Disrupted operations, diminished demand, and economic uncertainty – COVID-19 has brought all these home to the metals and mining industry with a promise of more challenges to come. But when three Dassault Systèmes experts – Michelle Ash, GEOVIA CEO; Thomas Grand, Energy & Materials Vice President; and David Osborn, Europe, Africa, and Middle East Director – came together during a virtual roundtable webinar to discuss the issues, they also identified a unique opportunity for the industry to harness available technologies and change for the better.
Like many industries, metals and mining had to move fast to maximize business continuity as social distancing measures were enforced to prevent the spread of COVID-19. A live poll of online attendees during the roundtable hinted at the extent of that impact, finding 86% working from home. That rapid shift to remote working is a mark of the industry’s progress along its digital transformation journey. But the experience also highlighted a need to enable closer collaboration between remote workers and better visibility and agility throughout the supply and logistics chain.
As a result, the 20-year horizon envisaged by many firms for their digital transformation has been halved. They need to embrace new technologies and overhaul legacy systems much more rapidly to enable more sustainable operations, agile business, and remote collaboration. That means the current workforce will have to adapt to a new way of working with artificial intelligence (AI), automation, data analytics and collaboration platforms.
New business models
Changes to the industry’s business models can also be expected as the “new normal” ushered in by the pandemic drives companies to lower costs and increase revenues. An increased focus on environmental sustainability, for instance, could lead to increased recycling, accelerate the development of autonomous vehicles and lightweight materials, and reduce the volume of traffic on roads. For mining, oil and gas companies that translates to lower demand for materials in the medium to long term.
To differentiate themselves, many companies will need to decommoditize. Opportunities include selling smaller batches of product with better controlled availability, offering specialty blends and grades tailored for the end user, or tracing the sources of minerals to guarantee that no hazardous substances have been used in their production. As well as attracting premium prices, the panel said, these new business model will enable greater agility and more sustainable supply chains.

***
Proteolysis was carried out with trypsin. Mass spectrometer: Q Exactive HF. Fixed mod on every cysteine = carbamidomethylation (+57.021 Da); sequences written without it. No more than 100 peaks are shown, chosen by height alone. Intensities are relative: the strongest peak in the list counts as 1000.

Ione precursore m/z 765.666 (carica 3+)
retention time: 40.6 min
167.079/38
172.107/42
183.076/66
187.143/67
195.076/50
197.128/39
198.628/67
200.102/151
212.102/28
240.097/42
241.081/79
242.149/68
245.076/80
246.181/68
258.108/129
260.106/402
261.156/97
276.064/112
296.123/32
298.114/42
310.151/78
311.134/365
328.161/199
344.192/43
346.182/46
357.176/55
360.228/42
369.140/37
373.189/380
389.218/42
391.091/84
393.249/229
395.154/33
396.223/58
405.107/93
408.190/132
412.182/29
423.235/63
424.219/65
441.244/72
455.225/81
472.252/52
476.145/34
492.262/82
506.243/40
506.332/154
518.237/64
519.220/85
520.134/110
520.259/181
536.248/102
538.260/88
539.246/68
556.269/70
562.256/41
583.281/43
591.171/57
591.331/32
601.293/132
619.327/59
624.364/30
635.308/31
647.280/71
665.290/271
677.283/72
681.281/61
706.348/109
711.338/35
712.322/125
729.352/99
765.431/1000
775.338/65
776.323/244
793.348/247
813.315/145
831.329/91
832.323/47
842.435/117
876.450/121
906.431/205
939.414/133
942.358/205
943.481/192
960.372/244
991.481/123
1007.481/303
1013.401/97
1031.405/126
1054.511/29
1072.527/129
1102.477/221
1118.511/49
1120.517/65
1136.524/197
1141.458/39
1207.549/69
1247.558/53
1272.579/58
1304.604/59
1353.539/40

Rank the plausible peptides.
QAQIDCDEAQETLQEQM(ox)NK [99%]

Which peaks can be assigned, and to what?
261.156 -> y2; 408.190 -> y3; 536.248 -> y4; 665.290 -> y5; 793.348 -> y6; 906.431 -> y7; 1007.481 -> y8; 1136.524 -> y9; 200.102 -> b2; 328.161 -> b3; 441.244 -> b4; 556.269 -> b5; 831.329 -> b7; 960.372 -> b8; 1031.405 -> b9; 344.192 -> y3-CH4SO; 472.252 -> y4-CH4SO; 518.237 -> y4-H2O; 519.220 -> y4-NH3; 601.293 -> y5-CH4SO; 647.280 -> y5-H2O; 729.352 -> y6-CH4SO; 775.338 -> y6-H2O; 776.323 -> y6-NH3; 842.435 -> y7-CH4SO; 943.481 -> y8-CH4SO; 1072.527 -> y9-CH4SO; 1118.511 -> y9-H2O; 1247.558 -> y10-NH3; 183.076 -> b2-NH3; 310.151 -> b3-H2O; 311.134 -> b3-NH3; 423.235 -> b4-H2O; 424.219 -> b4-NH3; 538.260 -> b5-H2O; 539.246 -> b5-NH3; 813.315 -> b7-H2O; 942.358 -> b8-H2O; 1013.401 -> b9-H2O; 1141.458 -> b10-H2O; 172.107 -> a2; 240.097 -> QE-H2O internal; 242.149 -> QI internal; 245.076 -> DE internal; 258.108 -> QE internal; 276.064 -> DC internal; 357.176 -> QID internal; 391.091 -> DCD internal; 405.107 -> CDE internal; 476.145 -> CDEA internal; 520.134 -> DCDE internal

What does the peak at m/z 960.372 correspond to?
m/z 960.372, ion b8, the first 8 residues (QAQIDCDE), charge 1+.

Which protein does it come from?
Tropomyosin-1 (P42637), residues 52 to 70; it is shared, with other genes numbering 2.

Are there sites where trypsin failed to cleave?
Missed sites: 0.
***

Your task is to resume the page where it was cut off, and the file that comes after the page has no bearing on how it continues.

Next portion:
Diversification and multi-sourcing will increasingly characterize the metals and mining supply chain in the future, after travel restrictions introduced to halt the spread of COVID-19 revealed the vulnerability of global supply chains and logistical networks. As a result, global businesses will increasingly demand full transparency of the mining value chain, including where raw materials are sourced and inventoried and which alternative transport routes or supply options are available.
There is also an opportunity for mining companies to rethink how they use technology to generate long-term wealth and distribute risk among local communities and governments. Where AI is used to measure environmental performance, for instance, the same information might help to build agricultural businesses in surrounding communities. And automation technologies used to run trucks around mining sites could also support local agricultural and manufacturing outputs.
As metals and mining companies increasingly operate in virtual working environments, the social skills of their people are fundamentally important. A real-life example of how this human-centered approach enables business transformation comes from Debswana, a mining company in Botswana. It uses the 3DEXPERIENCE platform® as the central point where tech services, mine planners, surveyors and geologists can share information and visualize each other’s modelling and plans. This improved level of transparency has made it easy for teams to quickly adapt to changes in the mining environment. It also provides management with oversight of planning and production across the value chain, so they are better able to make sound business decisions on asset optimization, repair and maintenance, reconciliation of inventories and evaluation of mine closures.
Debswana’s success illustrates how, by developing a culture of close teamwork, collaboration and communication on virtual workspaces, businesses across the industry can achieve the resilience and agility that will enable them to thrive in the new normal.
We also invite you to listen to our recent roundtable on Shaping the Sustainable Mine of the Future.